Tribal women in Thane village to sell chickens reared in own farmshttps://indianexpress.com/article/cities/mumbai/tribal-women-in-thane-village-to-sell-chickens-reared-in-own-farms-5609366/

Tribal women in Thane village to sell chickens reared in own farms

These women are members of the Ekta Bachat Gat, a self-help group (SHG) formed in 2016 with the help of students from Tata Institute of Social Sciences (TISS).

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Tata Institute of Social Science, Mumbai. (Express Photo: Deepak Joshi)

Tribal women from Aghai village in Shahapur taluka of Thane will be ready to sell the first batch of chickens from their individual poultry farms on April 15. These women are members of the Ekta Bachat Gat, a self-help group (SHG) formed in 2016 with the help of students from Tata Institute of Social Sciences (TISS).

Karan Sarin, Vibhuti Kumar Rai, Riya Choudhary and Mona Agrawal, Masters students in social work (livelihoods and social entrepreneurship), are working upon the initiative under the guidance of Prof Dr Sunil Santha.

The initiative is a part of the Integrated Rural Health and Development Project (IRHDP). Now named ‘Pragati’, the IRHDP has been functional in the village since 1986. To date, the project has taken various steps for the development of the Adivasis. The main tribal populations that cover these regions are the Konkana, Katkari and Varli tribes.

Poultry farming in Aghai was focused on Rautepada, the area from where a majority of the women in the SHG belong. The aim has been to develop a complementary source of livelihood for women through indigenous poultry farming, says Sarin.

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Rautepada, surrounded by mountains, dry lands and agricultural fields, consists of 15 households. The SHG comprises 15 members, of which 14 are from Rautepada and one from Kamlipada. The women got 210 chicks with 15 chicks in each shed.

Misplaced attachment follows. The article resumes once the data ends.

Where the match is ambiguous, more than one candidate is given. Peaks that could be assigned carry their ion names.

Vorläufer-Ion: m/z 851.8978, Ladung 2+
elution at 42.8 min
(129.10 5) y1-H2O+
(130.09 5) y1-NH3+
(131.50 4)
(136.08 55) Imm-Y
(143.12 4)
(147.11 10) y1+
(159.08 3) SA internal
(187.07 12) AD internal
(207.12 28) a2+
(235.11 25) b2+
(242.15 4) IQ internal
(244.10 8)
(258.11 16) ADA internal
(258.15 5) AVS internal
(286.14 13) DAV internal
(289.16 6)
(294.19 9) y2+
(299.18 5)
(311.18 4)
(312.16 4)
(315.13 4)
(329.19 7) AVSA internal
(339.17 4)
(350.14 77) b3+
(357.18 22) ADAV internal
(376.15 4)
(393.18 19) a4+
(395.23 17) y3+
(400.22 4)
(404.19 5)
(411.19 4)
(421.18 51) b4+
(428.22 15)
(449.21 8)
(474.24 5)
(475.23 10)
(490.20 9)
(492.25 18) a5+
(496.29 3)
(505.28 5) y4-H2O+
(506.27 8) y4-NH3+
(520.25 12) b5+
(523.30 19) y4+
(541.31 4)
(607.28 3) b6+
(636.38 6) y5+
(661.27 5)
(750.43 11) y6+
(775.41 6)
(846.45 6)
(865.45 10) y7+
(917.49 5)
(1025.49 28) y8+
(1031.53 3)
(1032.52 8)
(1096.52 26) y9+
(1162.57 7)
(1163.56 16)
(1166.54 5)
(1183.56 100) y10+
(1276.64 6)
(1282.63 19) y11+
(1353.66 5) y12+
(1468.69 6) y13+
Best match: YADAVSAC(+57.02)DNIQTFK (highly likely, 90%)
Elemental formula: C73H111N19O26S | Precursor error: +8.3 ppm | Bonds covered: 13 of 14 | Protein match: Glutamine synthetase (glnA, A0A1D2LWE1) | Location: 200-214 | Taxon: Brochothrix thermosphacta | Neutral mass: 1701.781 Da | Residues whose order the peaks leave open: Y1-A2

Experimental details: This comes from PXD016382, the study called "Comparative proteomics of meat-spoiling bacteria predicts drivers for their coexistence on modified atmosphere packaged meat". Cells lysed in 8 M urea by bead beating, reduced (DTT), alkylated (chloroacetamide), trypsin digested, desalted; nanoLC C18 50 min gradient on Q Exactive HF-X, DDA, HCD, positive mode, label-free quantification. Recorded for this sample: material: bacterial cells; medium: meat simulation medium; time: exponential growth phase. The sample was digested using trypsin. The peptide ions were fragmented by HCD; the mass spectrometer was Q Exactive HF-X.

Pravin Jadhav, field coordinator for TISS, tells The Indian Express, “We brought one-month-old chicks for rearing. They now weigh about 350 gm. We need to increase their weight up to 1 kg. The women will sell male chickens and rear the females for eggs.”

A part of Sarin’s synopsis reads, “The action research strived towards building a sustainable indigenous poultry farming enterprise, based on the participatory solution that emerged from continuous interfacing with the community. Through various incidents, inside and outside the field, the action researchers were able to develop an understanding of the underlying vulnerability associated with the identity of being a tribal woman.”

In Rautepada, the project was steered through “participatory action research” as mentioned in the synopsis. Each household has at least one female member who is a part of Ekta Bachat Gat.

The journey began from understanding context and daily struggles. Researchers then drew a plan to implement the project, based on solutions that the women came up with.

“We discussed various ideas, ranging from SRI to livestock rearing. With each idea, we presented limitations so that the idea kept evolving. The people came up with the final solution in the form of poultry farming,” adds Sarin.

The task at hand now is to identify a solution to help the women fetch a good price for the chickens. Prof Asha Banu Soletti said, “For all the projects that we have implemented in the village, including water conservation among others, the primary focus has been women.”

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